“So, how many children do you have?” I am frequently asked.
“None” is my reply.
This of course always leads to the next question, when the conversation is about sewing, “Then why do you make so many clothes for kid’s?”
Its a reasonable question and I will give you 3 good reasons why I sew so many kid’s clothes even though I have no children to wear them.
The first reason is my casual style, and that of the husband’s. I wear mainly shirts and pants/shorts. I basically wear 3 styles of shirts. A t-shirt, a collarless v-neck shirt (a baseball shirt) and a collared camp shirt. I don’t wear dresses or skirts regularly.
The husband wears tab front knit shirts and on the rare occasion a button down the front shirt both with pants and shorts.
So, over the years I have sewn many shirts and pants for both myself and the husband and I have our basic sloper patterns for these items fine tuned to perfection.
Over the years, I have varied the basic slopers with small changes to the designs, but basically it is still the same pattern I have sewn for us for years now.
So given this, how could I learn any new sewing techniques and expand my sewing skills by just making these same tried and true patterns over and over again?
How could I learn different seam finishes? How could I learn about sewing with different fabric varieties like fur and pleather?
Why would I waste my fabric and my time to make myself a dress or skirt that I would seldom if ever wear just to learn sewing skills and techniques like gathers, pleats and linings?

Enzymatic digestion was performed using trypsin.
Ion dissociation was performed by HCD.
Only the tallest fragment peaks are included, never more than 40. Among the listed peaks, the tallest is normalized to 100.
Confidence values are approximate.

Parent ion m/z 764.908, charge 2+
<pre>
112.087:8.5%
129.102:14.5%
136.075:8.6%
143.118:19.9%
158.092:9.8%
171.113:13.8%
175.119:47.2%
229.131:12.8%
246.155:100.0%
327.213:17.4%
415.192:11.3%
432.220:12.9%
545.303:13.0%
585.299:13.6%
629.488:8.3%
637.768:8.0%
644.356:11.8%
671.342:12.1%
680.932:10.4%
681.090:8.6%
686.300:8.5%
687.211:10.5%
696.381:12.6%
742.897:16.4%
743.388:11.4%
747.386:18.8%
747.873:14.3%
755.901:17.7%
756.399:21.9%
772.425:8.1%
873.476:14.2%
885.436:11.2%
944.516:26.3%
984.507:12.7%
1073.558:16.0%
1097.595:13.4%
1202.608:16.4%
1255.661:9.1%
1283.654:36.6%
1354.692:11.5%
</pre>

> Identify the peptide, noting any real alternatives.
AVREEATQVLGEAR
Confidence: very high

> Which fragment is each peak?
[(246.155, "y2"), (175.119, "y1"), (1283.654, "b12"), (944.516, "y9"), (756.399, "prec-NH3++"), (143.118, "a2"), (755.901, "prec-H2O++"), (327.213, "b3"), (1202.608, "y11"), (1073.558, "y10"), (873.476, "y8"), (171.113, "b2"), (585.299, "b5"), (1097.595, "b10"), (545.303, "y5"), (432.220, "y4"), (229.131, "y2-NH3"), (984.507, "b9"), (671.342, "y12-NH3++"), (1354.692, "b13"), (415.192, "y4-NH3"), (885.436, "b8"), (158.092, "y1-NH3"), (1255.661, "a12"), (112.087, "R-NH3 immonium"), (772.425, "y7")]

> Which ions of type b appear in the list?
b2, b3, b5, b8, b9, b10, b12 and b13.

There are no pockets on my shirts or the husbands shirts, so where would I learn to make different pocket styles?
There is no bias tape used in the construction of our clothes, so where would I learn to make and sew items with bias tape?
The answer to many of these questions for me is by sewing clothes for children of course!
It has been my experience that kid’s are very forgiving when it come to their clothes.
They don’t care if the fit isn’t quite right. As long as the colors and designs are fun, they are willing to wear the item.
So, while I have been learning some great new techniques and skills while making the children’s clothes, even if it isn’t perfect in the end, I still have a usable item that a child will love to wear.
Plus, just how many shirts can I and the husband have with Snoopy or Mickey Mouse on them? I have so many fun embroidery designs and fabrics for fun kid’s clothes that I would probably never be able to use if I didn’t sew for children.
And how could I not sew and embroider up some of these great items for some children to wear and enjoy?
Reason number 2 is practice. You could also think of this as making mini muslins.
I would like to make me a spring/fall polar fleece jacket. I want it to have a collar, a zipper, multiple pockets, and for the jacket to be fully lined. I have already purchased the fabric that I want this jacket made from and I have a basic jacket pattern to use as a guide to sew this jacket for myself.
But, I felt that I was lacking in the skills to sew this jacket. Skills that I need to be comfortable and confident using such as working with polar fleece, sewing pockets, inserting a zipper, and lining a jacket without a pattern.